Tuesday, September 30, 2014

Listening to Prestige Records Part 37: Wrapping up 1950

This winds up the second year of Prestige's prestigious history. Only 20 more to go, and I'm already starting to get the feeling they're going too fast -- that's the grandparent syndrome.

 The last two albums of the year are Sonny Stitt (December 17) with Junior Mance, Gene Wright and Art Blakey, and Jimmy McPartland (December 21) with a sextet including Vic Dickenson and Marian McPartland, so they closed out the year with a rising bebop star and a tip of the hat back to an older jazz style. The McPartland sides were issued on 78 as part of Prestige's 300 series, which appears to consist entirely of four 78 RPM records, all of them by Jimmy McPartland, one session in early 1949 and the other at the end of 1950 -- apparently Bob Weinstock's entire foray into trad jazz. Neither the Stitt nor the McPartland sessions can be found on Spotify, but you can get the Stitt session on Grooveshark --"Nevertheless" and "Jeepers Creepers here  and "Cherokee" here. "Nevertheless" is not exactly a bebop staple -- this is the only recording of it by a modern jazz group that I've found -- but listening to Stitt's version, one can't help but think that maybe it should be.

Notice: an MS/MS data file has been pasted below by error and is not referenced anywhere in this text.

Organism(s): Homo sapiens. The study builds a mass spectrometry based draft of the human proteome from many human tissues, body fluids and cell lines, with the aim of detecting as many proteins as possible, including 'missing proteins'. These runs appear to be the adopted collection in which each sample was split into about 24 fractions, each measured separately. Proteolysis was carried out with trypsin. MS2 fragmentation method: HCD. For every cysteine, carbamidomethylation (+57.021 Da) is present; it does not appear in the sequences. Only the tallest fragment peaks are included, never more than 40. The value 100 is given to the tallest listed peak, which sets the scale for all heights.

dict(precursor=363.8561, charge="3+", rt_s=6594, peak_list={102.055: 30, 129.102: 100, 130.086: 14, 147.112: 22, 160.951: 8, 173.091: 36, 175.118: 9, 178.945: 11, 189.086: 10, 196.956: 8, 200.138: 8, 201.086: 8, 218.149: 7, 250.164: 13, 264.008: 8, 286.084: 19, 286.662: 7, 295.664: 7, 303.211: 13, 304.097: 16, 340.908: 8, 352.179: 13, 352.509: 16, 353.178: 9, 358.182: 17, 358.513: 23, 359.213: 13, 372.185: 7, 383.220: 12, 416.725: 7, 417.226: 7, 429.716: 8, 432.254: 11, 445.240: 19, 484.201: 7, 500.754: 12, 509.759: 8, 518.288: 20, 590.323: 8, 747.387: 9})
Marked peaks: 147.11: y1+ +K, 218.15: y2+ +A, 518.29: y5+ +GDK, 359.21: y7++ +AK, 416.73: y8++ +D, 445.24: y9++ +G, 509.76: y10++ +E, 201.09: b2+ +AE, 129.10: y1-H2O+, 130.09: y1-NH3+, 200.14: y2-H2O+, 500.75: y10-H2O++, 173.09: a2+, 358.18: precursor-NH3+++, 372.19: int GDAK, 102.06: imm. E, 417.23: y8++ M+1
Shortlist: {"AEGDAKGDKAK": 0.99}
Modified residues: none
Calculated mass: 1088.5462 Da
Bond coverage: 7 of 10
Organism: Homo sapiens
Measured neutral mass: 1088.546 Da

Prestige was certainly starting to make its mark in 1950. The scorecard: recording sessions with Stan Getz (2), Sonny Stitt and Gene Ammons (9), Eddie "Lockjaw" Davis,  Al Haig, Chubby Jackson, Lee Konitz,  Zoot Sims (4), Wardell Gray (2, one with Dexter Gordon), Leo Parker, Dizzy Gillespie, James Moody (recorded in France, released later as a 7000-series LP), and Jimmy McPartland. 

The major labels actually had the two most important jazz releases of 1950 -- one looking ahead, the other backward. Capitol put out eight songs from the Miles Davis Birth of the Cool sessions on 78. The LP wouldn't be released until 1957, although some songs from it came out on various Capitol 10 inch LPs. Nobody realized quite how important these sessions were at the time -- Miles wasn't able to make a commercial success of his nonet, and had to disband it. However, pretty much everyone knew how important the other recording was -- the recently rediscovered originals of the Benny Goodman 1938 Carnegie Hall concert, released by Columbia as a 12-inch LP -- in fact, their first double LP set.

Charlie Parker recorded with strings.

Fats Navarro died in 1950. Thelonious Monk was arrested on drug charges, lost his cabaret card, and couldn't play again in New York for six years.

Birdland, which actually opened its doors in late December of 1949, was in its first full year of operation.

On to 1951.

No comments: